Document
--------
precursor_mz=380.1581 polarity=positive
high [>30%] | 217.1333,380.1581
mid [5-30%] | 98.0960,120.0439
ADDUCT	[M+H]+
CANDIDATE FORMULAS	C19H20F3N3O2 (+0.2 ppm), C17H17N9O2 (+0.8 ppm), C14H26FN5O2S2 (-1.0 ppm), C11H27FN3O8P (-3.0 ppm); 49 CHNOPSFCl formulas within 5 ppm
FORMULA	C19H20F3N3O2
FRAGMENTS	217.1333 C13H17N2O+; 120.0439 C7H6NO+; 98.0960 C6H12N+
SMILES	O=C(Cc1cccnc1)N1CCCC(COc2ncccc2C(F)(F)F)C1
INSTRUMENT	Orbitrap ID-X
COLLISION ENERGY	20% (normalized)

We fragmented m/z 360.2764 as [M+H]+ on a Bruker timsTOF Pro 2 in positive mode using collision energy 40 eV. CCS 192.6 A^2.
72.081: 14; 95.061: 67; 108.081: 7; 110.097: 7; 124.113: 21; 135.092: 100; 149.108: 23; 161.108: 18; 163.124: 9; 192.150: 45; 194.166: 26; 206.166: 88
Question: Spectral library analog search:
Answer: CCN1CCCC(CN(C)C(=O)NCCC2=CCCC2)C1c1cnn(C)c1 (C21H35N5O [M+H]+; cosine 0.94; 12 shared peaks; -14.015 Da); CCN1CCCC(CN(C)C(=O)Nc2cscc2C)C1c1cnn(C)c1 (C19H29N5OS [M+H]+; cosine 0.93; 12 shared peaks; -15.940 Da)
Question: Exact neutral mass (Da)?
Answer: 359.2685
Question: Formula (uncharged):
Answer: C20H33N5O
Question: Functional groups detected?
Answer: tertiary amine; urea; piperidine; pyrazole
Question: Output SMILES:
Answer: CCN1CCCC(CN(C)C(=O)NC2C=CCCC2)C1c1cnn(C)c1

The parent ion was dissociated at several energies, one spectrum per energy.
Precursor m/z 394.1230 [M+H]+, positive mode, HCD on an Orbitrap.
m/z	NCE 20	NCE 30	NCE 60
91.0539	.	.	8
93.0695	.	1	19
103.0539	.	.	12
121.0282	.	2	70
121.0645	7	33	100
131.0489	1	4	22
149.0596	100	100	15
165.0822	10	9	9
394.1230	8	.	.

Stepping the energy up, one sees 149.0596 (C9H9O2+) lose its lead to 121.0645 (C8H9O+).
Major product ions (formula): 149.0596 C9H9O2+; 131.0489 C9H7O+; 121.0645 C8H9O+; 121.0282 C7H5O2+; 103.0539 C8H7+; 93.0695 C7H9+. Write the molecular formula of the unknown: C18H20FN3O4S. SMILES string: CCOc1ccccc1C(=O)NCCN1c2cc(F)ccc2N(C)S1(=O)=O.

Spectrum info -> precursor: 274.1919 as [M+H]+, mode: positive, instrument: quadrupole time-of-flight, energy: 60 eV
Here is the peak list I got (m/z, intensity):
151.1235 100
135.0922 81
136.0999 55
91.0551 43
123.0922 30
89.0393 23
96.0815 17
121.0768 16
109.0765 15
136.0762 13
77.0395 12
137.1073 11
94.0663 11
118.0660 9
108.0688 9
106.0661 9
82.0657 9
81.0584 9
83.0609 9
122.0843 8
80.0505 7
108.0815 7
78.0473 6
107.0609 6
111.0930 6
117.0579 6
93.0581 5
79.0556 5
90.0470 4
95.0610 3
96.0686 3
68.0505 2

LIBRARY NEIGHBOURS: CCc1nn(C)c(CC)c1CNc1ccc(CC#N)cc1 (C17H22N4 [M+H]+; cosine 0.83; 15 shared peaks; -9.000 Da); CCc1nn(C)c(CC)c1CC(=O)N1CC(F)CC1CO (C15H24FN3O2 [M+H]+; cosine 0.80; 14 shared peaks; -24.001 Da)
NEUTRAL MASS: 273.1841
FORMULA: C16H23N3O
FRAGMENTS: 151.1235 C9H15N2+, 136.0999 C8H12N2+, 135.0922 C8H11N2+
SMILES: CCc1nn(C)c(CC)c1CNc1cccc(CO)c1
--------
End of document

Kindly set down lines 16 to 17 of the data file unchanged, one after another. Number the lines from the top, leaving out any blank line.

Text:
Answer: 359.2685
Question: Formula (uncharged):